December 24, 2019  |  by: Kevin Chlad, Director of Government Relations
Our Adirondack Island: Why Wildlife Need Park Agency Reform
The Adirondack Park is a world-renowned sanctuary of the natural world: a special place, a place apart. We are fortunate to have a special and diverse collection of wildlife species due to the size of our “Adirondack Island.” This is something we should not take for granted.
December 18, 2019  |  by: Casey Marvell - Adirondack Council's Policy Fellow
Top Adirondack Conservation Accomplishments of 2019
In 2019, there were many successes that helped reaffirm the status of the Adirondack Park as a national treasure including the creation of a task force to help address overuse in the High Peaks Wilderness Area and the strongest climate law in the country. It has been a critical year in Adirondack conservation.
December 16, 2019  |  by: Kevin Chlad - Adirondack Council Director of Government Relations
The Adirondacks Depend on You for Clean Water
Water is the lifeblood of the Adirondacks. Wild mountain lakes and ponds throughout the Park provide critical habitats for wildlife. Communities and homeowners alike depend on clean lakes, streams, and groundwater for their drinking water. Businesses rely on abundant, clean water for tourism and recreation.
December 6, 2019  |  by: Jackie Bowen - Adirondack Council Conservation Fellow
Acid Rain & Climate Change Are Connected, Here’s How
Fighting acid rain has been a huge success, but today we have a new threat: climate change. It is an even more complex environmental issue than acid rain because it is occurring on a global scale. However, the two are not disconnected, independent issues. They are linked by a common denominator: human causes.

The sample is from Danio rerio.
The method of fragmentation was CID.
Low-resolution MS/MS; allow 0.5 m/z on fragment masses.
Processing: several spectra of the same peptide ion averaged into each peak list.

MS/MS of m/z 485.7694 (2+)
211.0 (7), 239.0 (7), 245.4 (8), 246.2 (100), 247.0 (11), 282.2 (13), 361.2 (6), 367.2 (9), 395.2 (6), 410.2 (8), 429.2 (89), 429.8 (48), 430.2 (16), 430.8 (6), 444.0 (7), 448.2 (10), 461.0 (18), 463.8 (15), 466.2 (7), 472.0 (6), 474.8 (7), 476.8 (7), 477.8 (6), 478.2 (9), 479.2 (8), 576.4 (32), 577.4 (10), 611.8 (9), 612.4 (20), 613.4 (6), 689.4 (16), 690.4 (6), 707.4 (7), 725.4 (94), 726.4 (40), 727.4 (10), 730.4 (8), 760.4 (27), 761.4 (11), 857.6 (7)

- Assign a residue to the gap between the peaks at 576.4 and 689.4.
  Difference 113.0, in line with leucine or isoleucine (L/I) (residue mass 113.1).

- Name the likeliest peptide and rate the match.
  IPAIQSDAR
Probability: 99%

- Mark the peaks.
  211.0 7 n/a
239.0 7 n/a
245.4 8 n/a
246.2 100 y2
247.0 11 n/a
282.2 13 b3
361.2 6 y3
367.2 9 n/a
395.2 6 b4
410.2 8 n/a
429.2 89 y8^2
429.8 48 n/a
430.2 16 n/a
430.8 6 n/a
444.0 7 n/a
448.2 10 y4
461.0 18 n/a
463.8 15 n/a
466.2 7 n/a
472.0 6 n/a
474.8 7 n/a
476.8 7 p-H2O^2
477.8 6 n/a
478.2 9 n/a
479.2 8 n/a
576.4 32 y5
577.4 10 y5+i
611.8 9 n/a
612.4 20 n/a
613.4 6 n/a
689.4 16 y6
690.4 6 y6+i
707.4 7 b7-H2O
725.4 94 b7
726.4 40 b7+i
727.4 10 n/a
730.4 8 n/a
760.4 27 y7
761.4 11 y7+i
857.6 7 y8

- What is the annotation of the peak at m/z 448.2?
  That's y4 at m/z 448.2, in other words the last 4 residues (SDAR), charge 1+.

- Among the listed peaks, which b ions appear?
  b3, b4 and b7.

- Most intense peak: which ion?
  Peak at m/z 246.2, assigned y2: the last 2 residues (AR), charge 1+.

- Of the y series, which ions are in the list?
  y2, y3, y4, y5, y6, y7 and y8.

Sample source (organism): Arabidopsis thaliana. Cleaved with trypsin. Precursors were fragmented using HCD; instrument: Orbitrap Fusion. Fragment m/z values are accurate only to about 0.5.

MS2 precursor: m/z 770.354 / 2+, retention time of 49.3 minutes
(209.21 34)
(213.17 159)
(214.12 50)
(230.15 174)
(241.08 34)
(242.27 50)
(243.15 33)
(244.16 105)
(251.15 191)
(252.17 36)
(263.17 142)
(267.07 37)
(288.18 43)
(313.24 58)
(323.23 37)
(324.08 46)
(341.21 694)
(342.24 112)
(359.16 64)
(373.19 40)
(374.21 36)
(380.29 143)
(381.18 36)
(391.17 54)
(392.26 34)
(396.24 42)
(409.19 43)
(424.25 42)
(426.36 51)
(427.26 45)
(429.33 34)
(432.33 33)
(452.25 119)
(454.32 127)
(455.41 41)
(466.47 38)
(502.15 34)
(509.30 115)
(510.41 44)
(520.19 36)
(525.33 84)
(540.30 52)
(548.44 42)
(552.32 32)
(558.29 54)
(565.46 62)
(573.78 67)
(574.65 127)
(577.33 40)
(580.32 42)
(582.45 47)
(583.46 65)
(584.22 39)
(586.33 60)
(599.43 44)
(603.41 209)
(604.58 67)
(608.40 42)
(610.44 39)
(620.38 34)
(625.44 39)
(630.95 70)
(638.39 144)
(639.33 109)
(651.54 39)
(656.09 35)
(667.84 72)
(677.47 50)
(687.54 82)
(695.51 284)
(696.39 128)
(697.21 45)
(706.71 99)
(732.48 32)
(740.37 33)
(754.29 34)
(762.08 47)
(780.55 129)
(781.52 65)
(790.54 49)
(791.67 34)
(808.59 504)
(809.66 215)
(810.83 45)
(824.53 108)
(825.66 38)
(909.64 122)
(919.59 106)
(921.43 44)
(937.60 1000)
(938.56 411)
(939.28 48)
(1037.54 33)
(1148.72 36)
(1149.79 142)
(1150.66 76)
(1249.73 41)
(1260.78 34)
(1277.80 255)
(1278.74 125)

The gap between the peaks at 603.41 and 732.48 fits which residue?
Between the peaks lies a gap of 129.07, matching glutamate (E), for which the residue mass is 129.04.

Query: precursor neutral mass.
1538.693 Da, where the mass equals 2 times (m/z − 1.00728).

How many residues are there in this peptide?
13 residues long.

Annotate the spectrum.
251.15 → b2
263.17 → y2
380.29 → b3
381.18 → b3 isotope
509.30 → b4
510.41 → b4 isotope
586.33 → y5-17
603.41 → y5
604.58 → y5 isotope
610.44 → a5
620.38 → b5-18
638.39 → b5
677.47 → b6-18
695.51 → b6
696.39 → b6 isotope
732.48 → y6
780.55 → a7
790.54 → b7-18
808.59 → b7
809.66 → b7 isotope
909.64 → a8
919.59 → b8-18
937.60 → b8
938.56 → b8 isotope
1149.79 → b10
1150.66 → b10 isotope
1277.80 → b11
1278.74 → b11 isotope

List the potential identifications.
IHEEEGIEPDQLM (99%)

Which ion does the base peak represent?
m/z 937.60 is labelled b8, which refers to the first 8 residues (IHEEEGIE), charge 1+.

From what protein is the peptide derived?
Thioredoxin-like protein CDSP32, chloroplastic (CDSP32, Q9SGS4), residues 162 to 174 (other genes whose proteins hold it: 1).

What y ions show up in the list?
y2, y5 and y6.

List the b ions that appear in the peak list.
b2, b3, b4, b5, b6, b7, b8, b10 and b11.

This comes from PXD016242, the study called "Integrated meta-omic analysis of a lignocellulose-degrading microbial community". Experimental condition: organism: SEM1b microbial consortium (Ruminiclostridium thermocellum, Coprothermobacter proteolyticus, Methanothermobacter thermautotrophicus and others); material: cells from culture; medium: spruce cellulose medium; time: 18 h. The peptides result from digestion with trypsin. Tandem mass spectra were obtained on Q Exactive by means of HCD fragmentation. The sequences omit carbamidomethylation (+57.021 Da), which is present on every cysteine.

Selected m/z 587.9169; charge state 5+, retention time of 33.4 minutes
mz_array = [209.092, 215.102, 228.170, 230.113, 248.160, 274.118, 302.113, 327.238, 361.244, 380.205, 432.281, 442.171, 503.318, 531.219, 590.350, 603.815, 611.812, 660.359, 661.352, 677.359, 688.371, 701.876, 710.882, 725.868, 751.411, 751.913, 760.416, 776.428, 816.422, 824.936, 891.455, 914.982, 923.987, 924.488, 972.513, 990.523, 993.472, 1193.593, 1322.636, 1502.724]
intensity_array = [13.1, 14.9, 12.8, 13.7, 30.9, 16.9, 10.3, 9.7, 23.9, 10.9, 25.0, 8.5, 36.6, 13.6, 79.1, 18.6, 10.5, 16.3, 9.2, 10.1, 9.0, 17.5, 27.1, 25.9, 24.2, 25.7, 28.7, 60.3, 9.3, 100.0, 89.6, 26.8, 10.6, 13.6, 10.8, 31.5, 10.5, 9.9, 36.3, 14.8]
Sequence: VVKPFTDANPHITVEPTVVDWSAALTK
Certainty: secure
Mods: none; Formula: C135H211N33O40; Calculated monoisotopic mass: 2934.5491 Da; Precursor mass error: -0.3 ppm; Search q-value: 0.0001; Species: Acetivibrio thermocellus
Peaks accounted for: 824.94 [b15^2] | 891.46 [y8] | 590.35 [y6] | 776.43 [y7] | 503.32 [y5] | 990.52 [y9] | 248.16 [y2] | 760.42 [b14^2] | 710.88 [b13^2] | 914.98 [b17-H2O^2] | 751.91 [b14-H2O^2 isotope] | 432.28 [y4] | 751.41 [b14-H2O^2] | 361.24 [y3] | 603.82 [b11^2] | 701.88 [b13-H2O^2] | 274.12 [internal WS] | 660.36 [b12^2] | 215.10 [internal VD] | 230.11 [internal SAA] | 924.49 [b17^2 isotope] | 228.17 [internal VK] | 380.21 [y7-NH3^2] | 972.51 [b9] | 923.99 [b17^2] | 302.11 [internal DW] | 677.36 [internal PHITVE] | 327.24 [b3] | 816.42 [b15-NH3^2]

December 6, 2019  |  by: Adirondack Council Staff
Welcome New Adirondack Council Clarence Petty Interns
The Adirondack Council has two new Clarence Petty Interns in its Albany office. Please take a moment to read about Caroline Dodd and Charlotte Staats.
November 25, 2019  |  by: Casey Marvell - Adirondack Council's Policy Fellow
5 Things You Need to Know | November 2019 ADK Conservation News
Adirondack Conservation News is a collection of the most current events taking place in New York’s Adirondack Park, a unique national treasure and legacy we inherited over 100 years ago, that we must to protect for future generations. Adirondack Conservation News aims to highlight both threats and opportunities concerning the Park’s ecological integrity, wild character and community vibrancy.
November 22, 2019  |  by: Tyler Frakes - Adirondack Council Membership Director
9 Ways to Give Back to the ADKS
Like many, the Adirondack Park is a special place to me personally. It is my life-long home, endless playground, where I work professionally, and now raise my family. When I had the opportunity to join a team of spirited individuals at the Adirondack Council working to protect what the Park offers each of us, I jumped in. It was my turn to give back to the Adirondacks and help preserve its water, air and wildlands for future generations.
November 17, 2019
VIDEO: Ecological Impacts of Overuse in the Adirondacks
New York’s Adirondack Park is a world-class conservation achievement.  It was created in 1892 by New York State. It contains six-million acres, and is the largest park in the contiguous United States. The Adirondacks are protected “Forever Wild” under Article XIV of the New York State Constitution. This means that the public land is constitutionally protected from being sold or leased by the state. 
November 14, 2019  |  by: Julia Goren - Adirondack Council Director of the Vision Project
5 Lessons from the Northeastern Alpine Stewardship Gathering
At the end of October, New York State was privileged to host the Northeastern Alpine Stewardship Gathering, the premier conference for alpine stewards, land managers, trail workers, researchers, and volunteers. For two and a half days, experts from across the Northeast discussed management challenges in threatened alpine habitats throughout the region.
November 5, 2019  |  by: Guest Author, Brendan Wiltse - Science & Stewardship Director for the Ausable River Association
What's in Our Backcountry Waters?
Guest Author, Brendan Wiltse Science & Stewardship Director for the Ausable River Association, discusses the potential water quality impacts of recreational use in the High Peaks Wilderness Area.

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